Depressive reactions can occur under other circumstances than the reproductive ones, such as menstruation and delivery. Some individuals (for reasons that often become clear only when their whole life history is reviewed) may be subject to recurrent bouts of depression. There are some families in which several members may from time to time be afflicted with fairly severe depressions. Some of these troublesome depressions are associated with feelings of inferiority, self-blame, and self-attack, deep feelings of pessimism about life and the desirability of living, etc. Depressive reactions of this sort can be brought about by any of a great number of major events and having a baby is only one of them.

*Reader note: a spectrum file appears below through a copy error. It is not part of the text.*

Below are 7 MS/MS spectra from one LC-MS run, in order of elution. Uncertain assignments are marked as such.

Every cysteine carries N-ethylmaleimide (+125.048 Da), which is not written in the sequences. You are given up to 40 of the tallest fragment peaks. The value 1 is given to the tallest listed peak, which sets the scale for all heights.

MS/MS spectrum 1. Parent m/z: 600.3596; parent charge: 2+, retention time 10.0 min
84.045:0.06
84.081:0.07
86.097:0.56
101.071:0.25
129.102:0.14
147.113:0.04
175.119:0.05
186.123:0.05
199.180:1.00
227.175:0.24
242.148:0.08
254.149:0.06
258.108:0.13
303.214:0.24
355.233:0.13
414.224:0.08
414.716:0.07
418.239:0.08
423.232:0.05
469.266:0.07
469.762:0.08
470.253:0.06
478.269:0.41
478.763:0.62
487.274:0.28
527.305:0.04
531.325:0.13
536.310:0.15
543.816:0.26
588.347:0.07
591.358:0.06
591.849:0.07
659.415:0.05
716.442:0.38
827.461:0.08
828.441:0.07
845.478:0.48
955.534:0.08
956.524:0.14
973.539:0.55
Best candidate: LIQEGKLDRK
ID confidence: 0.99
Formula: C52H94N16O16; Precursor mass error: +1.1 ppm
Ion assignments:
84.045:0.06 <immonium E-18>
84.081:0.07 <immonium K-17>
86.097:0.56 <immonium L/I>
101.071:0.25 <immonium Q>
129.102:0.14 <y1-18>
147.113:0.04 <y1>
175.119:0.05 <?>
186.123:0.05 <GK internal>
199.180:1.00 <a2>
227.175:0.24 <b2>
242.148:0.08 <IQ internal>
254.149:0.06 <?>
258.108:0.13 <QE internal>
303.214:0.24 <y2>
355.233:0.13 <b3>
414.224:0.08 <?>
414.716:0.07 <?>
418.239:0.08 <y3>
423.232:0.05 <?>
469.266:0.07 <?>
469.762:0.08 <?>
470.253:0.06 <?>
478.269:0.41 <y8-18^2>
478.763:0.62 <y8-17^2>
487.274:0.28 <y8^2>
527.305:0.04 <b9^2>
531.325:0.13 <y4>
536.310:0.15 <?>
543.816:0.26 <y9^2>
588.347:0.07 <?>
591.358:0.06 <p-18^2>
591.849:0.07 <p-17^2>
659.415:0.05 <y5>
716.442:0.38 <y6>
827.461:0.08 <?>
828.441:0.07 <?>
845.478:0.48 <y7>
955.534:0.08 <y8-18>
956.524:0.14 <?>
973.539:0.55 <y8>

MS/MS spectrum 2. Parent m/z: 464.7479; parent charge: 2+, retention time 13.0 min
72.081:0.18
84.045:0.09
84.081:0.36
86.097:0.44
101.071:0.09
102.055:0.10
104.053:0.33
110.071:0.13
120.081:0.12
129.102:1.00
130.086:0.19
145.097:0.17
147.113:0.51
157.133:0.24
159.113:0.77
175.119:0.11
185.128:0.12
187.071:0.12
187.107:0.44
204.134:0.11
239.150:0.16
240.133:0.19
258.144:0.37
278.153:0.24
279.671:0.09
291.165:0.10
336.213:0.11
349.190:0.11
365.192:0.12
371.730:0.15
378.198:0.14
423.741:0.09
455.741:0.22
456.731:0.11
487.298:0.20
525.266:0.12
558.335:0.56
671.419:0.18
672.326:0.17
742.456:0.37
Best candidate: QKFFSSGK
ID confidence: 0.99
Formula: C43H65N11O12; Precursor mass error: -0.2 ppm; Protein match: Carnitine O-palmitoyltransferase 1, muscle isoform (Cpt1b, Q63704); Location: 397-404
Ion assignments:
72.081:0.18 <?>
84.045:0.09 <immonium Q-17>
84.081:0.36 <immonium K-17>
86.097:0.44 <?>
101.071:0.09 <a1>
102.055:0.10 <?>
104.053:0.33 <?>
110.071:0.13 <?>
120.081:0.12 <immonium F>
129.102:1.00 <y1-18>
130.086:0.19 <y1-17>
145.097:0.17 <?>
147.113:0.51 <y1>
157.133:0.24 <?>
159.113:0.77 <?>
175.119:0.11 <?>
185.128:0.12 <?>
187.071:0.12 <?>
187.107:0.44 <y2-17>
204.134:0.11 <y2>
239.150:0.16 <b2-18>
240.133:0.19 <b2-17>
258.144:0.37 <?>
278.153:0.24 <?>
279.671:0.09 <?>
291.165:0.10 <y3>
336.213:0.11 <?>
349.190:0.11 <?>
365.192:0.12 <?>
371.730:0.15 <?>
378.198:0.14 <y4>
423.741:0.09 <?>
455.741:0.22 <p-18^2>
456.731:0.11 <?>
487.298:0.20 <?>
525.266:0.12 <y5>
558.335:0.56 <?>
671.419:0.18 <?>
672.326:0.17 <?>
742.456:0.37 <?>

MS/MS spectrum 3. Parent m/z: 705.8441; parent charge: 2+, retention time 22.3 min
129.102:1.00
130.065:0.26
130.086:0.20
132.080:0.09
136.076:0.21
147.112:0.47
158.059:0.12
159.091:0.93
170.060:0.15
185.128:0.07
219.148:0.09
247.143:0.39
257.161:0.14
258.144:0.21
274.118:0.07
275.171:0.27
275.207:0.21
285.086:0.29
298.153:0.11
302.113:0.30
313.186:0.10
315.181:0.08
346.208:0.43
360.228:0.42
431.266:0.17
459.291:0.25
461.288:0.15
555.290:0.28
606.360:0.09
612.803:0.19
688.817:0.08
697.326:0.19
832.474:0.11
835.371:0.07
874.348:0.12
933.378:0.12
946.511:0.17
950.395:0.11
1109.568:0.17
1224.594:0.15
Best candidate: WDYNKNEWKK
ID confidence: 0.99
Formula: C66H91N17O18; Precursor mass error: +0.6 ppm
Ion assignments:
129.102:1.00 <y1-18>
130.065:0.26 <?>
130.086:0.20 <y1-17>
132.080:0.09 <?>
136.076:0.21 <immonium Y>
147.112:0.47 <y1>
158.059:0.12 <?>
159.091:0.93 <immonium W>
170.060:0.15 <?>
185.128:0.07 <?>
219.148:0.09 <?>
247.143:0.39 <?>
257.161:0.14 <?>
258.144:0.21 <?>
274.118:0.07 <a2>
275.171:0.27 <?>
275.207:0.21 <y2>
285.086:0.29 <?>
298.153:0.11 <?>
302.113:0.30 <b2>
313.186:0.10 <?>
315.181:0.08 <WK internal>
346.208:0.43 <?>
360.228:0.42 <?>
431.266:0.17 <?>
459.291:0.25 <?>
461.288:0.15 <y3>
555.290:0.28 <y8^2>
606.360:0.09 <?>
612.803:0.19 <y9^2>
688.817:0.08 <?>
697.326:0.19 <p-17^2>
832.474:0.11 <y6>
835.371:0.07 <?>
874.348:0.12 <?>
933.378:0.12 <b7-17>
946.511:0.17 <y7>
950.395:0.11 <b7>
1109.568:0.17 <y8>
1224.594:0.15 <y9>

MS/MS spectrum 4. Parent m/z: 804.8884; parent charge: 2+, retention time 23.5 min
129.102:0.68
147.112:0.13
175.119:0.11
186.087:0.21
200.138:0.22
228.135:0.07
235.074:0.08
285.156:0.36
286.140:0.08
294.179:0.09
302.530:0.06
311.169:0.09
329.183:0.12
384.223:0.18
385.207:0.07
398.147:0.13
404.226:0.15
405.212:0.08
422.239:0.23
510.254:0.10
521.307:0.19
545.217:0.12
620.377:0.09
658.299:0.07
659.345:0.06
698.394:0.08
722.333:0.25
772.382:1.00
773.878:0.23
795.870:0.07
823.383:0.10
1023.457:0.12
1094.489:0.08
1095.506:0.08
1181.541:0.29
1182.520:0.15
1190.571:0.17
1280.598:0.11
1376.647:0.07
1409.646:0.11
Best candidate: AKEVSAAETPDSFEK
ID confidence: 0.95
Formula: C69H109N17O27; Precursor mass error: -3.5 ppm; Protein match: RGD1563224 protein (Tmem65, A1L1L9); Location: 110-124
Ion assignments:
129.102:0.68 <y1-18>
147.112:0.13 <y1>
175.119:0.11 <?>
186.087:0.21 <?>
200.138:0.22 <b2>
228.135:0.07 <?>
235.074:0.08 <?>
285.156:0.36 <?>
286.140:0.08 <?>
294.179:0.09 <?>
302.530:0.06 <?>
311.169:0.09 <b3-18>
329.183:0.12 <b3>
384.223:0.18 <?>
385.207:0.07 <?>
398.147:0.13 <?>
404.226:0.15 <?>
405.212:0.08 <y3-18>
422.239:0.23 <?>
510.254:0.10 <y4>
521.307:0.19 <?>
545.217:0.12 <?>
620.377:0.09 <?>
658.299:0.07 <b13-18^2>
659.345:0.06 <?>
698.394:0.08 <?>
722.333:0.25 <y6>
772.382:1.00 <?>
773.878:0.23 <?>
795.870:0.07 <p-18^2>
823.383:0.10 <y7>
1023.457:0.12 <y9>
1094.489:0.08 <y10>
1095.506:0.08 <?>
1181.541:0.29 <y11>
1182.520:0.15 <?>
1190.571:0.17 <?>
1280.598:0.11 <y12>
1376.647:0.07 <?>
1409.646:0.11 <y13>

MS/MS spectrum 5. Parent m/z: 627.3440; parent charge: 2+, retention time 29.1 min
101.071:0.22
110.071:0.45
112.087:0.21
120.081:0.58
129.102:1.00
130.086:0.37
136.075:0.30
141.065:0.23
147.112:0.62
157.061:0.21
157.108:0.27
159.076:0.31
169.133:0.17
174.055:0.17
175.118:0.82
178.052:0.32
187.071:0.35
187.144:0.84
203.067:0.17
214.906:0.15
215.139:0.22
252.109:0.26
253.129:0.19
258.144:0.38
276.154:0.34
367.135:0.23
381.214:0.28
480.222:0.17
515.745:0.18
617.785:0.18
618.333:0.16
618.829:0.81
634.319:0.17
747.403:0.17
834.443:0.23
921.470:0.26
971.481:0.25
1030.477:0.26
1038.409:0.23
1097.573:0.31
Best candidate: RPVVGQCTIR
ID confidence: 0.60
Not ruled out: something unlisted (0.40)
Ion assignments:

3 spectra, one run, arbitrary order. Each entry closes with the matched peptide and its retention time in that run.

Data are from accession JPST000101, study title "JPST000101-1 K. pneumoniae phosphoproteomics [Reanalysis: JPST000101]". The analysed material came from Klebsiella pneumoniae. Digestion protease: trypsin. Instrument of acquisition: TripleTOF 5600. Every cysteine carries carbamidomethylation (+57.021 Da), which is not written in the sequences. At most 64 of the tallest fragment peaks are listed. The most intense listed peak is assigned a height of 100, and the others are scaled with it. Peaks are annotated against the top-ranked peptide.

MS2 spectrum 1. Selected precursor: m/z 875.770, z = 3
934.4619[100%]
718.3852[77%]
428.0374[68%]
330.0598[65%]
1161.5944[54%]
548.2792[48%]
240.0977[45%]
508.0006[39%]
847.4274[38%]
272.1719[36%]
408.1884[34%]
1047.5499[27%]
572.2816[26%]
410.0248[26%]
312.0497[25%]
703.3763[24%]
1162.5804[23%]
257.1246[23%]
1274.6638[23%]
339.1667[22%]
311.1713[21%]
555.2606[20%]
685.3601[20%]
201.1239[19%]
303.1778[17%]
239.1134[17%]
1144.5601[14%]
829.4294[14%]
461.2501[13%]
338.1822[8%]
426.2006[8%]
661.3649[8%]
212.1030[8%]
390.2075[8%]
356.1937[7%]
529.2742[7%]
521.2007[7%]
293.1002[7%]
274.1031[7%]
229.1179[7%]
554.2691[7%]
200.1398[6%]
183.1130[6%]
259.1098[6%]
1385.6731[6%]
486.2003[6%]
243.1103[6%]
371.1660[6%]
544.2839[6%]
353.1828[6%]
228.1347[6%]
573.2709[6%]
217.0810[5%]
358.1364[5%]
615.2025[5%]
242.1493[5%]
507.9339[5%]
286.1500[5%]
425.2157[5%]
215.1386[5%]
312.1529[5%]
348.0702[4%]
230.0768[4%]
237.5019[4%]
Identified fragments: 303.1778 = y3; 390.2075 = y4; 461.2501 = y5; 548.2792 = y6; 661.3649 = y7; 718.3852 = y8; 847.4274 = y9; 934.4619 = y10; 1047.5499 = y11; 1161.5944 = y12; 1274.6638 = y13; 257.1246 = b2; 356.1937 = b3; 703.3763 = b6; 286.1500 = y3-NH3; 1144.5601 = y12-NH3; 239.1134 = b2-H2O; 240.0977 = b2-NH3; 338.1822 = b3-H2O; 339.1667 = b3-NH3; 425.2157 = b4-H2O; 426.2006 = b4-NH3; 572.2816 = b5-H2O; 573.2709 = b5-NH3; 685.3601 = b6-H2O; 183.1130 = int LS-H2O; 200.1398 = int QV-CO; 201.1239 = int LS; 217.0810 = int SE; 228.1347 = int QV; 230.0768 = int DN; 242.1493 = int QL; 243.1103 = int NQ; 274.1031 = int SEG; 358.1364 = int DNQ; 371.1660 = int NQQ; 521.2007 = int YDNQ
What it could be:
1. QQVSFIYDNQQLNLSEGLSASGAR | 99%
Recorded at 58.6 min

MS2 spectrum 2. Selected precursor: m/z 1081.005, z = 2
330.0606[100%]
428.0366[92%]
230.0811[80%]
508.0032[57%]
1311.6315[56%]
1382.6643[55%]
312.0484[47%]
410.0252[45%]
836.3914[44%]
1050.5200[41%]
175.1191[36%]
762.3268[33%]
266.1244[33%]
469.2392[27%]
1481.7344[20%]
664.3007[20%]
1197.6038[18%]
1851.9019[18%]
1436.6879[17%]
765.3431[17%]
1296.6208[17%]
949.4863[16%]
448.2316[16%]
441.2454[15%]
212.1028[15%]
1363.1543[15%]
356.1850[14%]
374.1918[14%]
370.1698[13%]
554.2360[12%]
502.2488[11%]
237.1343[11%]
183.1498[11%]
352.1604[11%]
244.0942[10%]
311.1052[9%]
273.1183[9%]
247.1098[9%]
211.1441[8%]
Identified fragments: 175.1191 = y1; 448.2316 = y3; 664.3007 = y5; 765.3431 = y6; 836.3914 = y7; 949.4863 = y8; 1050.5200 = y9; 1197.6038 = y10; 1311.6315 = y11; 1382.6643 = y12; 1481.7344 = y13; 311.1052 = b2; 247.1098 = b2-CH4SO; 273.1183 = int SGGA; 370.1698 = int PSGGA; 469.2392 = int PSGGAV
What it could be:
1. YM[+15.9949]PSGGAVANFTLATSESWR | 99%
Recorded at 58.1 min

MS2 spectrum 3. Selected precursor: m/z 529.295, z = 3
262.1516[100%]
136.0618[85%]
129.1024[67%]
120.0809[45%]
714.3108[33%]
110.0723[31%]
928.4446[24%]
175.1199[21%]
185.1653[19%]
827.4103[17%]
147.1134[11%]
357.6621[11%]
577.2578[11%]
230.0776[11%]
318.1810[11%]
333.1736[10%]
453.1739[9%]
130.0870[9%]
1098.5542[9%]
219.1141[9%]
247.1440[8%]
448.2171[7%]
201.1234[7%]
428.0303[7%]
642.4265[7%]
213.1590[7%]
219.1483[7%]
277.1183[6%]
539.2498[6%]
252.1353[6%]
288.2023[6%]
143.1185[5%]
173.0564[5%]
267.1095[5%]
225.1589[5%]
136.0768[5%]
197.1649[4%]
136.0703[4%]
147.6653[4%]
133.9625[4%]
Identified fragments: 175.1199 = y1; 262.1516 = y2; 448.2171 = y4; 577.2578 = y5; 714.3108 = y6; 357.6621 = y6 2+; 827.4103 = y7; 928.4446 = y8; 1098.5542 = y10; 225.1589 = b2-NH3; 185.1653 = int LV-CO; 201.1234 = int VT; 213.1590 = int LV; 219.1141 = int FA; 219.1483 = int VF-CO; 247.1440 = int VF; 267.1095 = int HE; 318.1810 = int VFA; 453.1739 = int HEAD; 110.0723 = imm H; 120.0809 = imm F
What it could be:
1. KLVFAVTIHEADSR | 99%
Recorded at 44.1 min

Drugs may be helpful in at least alleviating such depressive states, but when there is a pattern of recurrent depressions some form of psychotherapy may well be the answer and provide a more permanent and superior solution. The aim in psychotherapy is for the patient to find out why he or she has feelings of inadequacy, poor self-esteem, convictions of unworthiness, and other similar ideas which often form the basis for depression. Psychotherapy may take time and is frequently quite expensive, nevertheless there are circumstances in which it is wise to consider it, or at least discuss the possibility of such treatment with a physician.